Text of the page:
Cornell’s Dr. Krysten Schuler warns federal government committee of dangers of chronic wasting disease, advocates for preventive measures
After a brush with chronic wasting disease (CWD) in two captive deer herds in 2005, New York became the only state to successfully prevent the disease’s further spread within its borders. Other states, however, haven’t been so fortunate. Pennsylvania, Ohio, Texas and many others are seeing this deadly disease with increasing frequency.
To offer her expert testimony and recommendations on the subject, wildlife disease ecologist Dr. Krysten Schuler of the College of Veterinary Medicine joined the U.S. House of Representatives Committee on Natural Resources for their June 25 subcommittee hearing, “Chronic Wasting Disease: The Threats to Wildlife, Public Lands, Hunting, and Health.”
“Chronic wasting disease is the most serious threat facing wild deer and elk populations in North America today,” said Schuler, who has been studying the disease since 2002. In that time, she has seen CWD spread to a total of 26 states, four Canadian provinces and four countries outside of North America: Finland, Norway, South Korea and Sweden.
“Its presence in wild animals makes it unique and exceedingly difficult to study,” said Schuler. CWD was detected in captive cervid herds in 1967 and then in wild North American cervids in 1978. The cervid family comprises members of the deer family, such as deer, reindeer and elk. This highly contagious disease degrades the animal’s neurological system, leaving holes in the brain. Animals may be infected for a year or more before displaying symptoms, which include losing its fear of people, drooling, weight loss, thirst and poor coordination. It is fatal in all cases, as there are no vaccines, antibiotics, cures or treatments. Infected animals are also more likely to be killed by a predator, hunter or vehicle.
Deadly and nearly impossible to eradicate
CWD is in the family of universally fatal diseases known as transmissible spongiform encephalopathies, caused by a misfolded protein called a prion, Schuler explained to the committee. Prions are resilient pathogens resistant to high heat and harsh chemicals. They transmit efficiently from animal-to-animal or through contaminated environments. Even an infected animal’s regular body fluids, like urine and blood, contaminate the ground — and these prions bind to soil particles and remain in the environment for up to 16 years.
Prions can also bind to plant tissues; alfalfa, wheat, corn and tomatoes are all crops that have tested positive so far. This may be the root of exposure for wildlife, domestic animals and humans, said Schuler.
Although there are no known cases of CWD in people, there is concern that the prions could adapt to new hosts and someday infect humans, just as the prion culprit of mad cow disease did in the United Kingdom in the 1990s.
“It is the similarity between CWD and bovine encephalopathy, or mad cow disease, that is most concerning,” said Schuler. “Over 4.5 million cows were killed in the United Kingdom and 231 people died after eating infected beef.”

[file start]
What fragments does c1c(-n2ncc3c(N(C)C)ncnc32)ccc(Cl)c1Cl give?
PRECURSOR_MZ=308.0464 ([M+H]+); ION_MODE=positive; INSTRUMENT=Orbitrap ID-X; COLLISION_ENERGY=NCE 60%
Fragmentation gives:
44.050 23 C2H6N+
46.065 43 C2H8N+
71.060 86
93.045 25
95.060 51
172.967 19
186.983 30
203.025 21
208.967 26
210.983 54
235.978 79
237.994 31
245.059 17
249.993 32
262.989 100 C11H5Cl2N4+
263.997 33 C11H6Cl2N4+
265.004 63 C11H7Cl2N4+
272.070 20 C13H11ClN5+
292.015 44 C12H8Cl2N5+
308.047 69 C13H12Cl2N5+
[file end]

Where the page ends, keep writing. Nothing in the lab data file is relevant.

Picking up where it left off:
The Centers for Disease Control and Protection have therefore issued recommendations that people not knowingly consume CWD-positive venison, and that anyone hunting in a CWD-positive area have their animal tested before consumption.
“Once CWD becomes established in a population, it is nearly impossible to eradicate. Therefore, it’s critical that we follow a precautionary principle in dealing with CWD, and take preventative action in the face of uncertainty,” advised Schuler.
Schuler and her colleagues at the New York State Wildlife Health Program have done just that for New York. She and Dr. Elizabeth Bunting, a wildlife veterinarian at Cornell, have worked together since the start of the program to spearhead training for those who come into contact with animals in the field, such as biologists, law enforcement officials and even taxidermists — not just to monitor for CWD, but for plenty of other diseases and conditions as well.
“New York has maintained an aggressive stance toward CWD and continues to serve as a model for programs in other states,” said Schuler.
Recommendations for curbing the spread of disease
Because the disease is present in wildlife and can contaminate the environment for long periods of time, it is unlikely that North America can eradicate CWD completely. Therefore, prevention and management are key. “Large sections of the country have not encountered CWD yet and can take steps to keep prions out,” said Schuler, pinpointing the biggest hurdles to doing so as the natural movement of live infected cervids and the transportation of their parts and products by hunters and others.
In her testimony to the committee and in answer to their subsequent questions, Schuler offered recommendations for combating the spread of CWD, including sustained fiscal support for state and federal wildlife agencies, as well as veterinary and wildlife diagnostic labs; research funds to work toward new breakthroughs in treatment and prevention; and improved support from stakeholders up through their elected officials to raise the disease to a national level of prominence.
“At its core, CWD erodes our public trust resources,” said Schuler. “Any meaningful strategies to combat CWD will require long-term approaches with sustained state and federal efforts.”
By Melanie Greaver Cordova